a study published in Optometry and Vision Science.[/vc_column_text][/vc_column]
The study evaluated 252 consecutive Japanese men aged between 40 and 85 years with primary open-angle glaucoma.
All participants were required to answer a questionnaire on their driving habits, including self-restriction in driving at night, in rain, in fog, on freeways, and lane changing, and history of MVCs.
Participants who reported restricting their driving in one or more ways constituted the self-restriction group, and those who reported no self-restriction made up the no-restriction group. The prevalence of MVCs and the crash rate (number of MVCs/10,000 km driven) were compared between the two groups. The association between prevalence of MVCs and the number of driving self-restrictions was also evaluated.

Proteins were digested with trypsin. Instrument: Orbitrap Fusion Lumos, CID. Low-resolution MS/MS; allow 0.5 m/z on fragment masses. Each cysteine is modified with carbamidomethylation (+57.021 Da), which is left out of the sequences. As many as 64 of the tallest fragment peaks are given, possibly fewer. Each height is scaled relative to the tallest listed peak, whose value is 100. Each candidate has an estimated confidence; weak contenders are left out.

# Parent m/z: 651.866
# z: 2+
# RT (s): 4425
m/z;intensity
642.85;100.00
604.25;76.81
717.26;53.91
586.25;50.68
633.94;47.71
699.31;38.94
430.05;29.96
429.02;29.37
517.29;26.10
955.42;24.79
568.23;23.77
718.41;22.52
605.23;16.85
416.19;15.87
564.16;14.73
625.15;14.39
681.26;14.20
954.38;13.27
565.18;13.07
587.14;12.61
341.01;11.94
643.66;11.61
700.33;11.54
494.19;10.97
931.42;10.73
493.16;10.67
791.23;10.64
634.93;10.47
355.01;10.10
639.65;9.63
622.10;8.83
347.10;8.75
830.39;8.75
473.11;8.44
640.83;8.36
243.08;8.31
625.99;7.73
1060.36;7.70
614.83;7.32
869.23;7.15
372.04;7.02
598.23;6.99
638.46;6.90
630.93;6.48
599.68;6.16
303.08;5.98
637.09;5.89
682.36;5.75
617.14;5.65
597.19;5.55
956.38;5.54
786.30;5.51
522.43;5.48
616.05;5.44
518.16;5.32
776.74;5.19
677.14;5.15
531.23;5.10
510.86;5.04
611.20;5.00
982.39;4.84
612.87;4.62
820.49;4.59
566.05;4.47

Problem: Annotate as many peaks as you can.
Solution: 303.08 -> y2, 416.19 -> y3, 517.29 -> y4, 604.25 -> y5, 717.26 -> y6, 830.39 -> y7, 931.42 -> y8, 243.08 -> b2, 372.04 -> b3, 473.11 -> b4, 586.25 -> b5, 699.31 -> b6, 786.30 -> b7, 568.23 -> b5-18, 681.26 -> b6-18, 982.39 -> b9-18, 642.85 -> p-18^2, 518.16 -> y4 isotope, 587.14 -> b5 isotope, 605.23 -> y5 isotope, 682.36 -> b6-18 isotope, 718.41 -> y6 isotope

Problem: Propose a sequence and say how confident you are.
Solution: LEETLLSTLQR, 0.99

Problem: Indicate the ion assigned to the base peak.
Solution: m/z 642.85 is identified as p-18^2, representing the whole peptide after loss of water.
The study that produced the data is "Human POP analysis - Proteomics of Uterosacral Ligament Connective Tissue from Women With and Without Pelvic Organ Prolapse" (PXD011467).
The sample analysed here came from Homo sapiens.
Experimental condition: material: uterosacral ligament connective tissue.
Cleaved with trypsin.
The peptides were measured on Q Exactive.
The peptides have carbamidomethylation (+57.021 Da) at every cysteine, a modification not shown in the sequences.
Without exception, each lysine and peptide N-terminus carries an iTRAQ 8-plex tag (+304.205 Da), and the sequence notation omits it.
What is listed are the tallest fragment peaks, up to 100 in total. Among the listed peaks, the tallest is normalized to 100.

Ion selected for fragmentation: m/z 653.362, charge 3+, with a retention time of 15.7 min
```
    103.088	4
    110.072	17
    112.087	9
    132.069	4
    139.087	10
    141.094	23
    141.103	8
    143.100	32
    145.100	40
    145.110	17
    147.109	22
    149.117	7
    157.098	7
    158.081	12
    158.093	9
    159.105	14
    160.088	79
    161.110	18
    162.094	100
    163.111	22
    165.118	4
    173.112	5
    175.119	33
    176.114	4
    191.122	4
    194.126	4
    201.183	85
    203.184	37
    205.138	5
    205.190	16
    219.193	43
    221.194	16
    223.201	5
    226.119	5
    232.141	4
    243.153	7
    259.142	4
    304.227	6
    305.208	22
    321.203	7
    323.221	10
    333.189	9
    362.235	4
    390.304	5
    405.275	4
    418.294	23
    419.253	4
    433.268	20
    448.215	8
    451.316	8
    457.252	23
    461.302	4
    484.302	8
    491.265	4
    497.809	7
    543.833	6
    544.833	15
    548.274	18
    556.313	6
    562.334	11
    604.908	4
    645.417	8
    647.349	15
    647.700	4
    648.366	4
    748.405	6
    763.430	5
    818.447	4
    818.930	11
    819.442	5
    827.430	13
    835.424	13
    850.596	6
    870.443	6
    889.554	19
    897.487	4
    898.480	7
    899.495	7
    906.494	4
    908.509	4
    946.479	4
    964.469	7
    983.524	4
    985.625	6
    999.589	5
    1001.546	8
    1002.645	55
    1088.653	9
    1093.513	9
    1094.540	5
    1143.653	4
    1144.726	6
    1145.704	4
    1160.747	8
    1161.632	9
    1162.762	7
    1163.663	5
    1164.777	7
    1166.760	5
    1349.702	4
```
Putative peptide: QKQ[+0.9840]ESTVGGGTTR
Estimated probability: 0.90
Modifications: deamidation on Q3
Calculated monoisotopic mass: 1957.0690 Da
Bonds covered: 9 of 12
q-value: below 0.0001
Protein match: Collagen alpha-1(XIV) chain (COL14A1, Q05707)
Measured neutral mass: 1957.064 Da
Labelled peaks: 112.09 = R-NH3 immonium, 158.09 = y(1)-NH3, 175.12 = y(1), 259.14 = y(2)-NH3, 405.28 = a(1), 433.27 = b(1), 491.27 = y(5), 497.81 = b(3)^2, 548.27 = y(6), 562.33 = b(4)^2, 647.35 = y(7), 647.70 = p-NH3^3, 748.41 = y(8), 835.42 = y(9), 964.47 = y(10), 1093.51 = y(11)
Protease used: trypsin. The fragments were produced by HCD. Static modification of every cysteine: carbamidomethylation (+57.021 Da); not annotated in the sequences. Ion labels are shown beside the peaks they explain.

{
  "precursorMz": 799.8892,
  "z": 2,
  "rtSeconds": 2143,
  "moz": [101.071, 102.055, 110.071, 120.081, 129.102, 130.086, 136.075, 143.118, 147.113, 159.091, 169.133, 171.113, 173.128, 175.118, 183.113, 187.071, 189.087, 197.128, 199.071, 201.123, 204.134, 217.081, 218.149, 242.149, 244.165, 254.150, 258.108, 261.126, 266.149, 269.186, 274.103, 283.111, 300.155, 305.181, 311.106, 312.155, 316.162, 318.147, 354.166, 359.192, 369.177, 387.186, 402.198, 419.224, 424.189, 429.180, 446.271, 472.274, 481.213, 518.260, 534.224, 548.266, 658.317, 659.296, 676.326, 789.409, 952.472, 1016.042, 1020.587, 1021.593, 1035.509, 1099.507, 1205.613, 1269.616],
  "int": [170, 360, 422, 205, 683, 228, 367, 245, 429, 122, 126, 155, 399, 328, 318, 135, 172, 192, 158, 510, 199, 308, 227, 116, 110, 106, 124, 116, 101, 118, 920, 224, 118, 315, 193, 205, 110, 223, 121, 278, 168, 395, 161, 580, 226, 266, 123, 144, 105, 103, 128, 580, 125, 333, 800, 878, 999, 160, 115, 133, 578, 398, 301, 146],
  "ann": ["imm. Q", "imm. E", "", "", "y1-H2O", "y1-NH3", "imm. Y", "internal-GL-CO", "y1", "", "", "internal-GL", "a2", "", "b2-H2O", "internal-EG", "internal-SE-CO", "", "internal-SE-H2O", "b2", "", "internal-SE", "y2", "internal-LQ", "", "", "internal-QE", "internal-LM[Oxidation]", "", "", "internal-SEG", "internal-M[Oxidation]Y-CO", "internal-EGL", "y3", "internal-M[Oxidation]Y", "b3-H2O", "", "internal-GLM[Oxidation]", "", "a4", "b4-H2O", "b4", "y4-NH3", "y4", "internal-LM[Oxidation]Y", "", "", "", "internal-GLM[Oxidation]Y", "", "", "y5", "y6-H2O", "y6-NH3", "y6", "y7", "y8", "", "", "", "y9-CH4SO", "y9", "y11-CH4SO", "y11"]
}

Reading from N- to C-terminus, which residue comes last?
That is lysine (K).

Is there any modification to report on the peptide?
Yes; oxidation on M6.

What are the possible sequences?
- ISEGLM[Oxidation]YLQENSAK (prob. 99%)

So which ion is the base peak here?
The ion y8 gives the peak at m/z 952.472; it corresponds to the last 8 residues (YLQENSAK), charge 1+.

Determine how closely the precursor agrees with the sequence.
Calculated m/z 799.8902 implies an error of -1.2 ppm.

Researchers found an association between self-restriction and MVCs in male participants. Both the crash rate and the prevalence of MVCs was significantly lower in the self-restriction group. Researchers also reported that the amount of self-restrictions was associated with MVCs.
“Our study indicates that driving self-restriction may be associated with a lower prevalence of MVCs in men with glaucoma,” the authors concluded. “A future prospective cohort or interventional study is needed to provide strong evidence of the efficacy of driving self-restriction among patients with glaucoma.”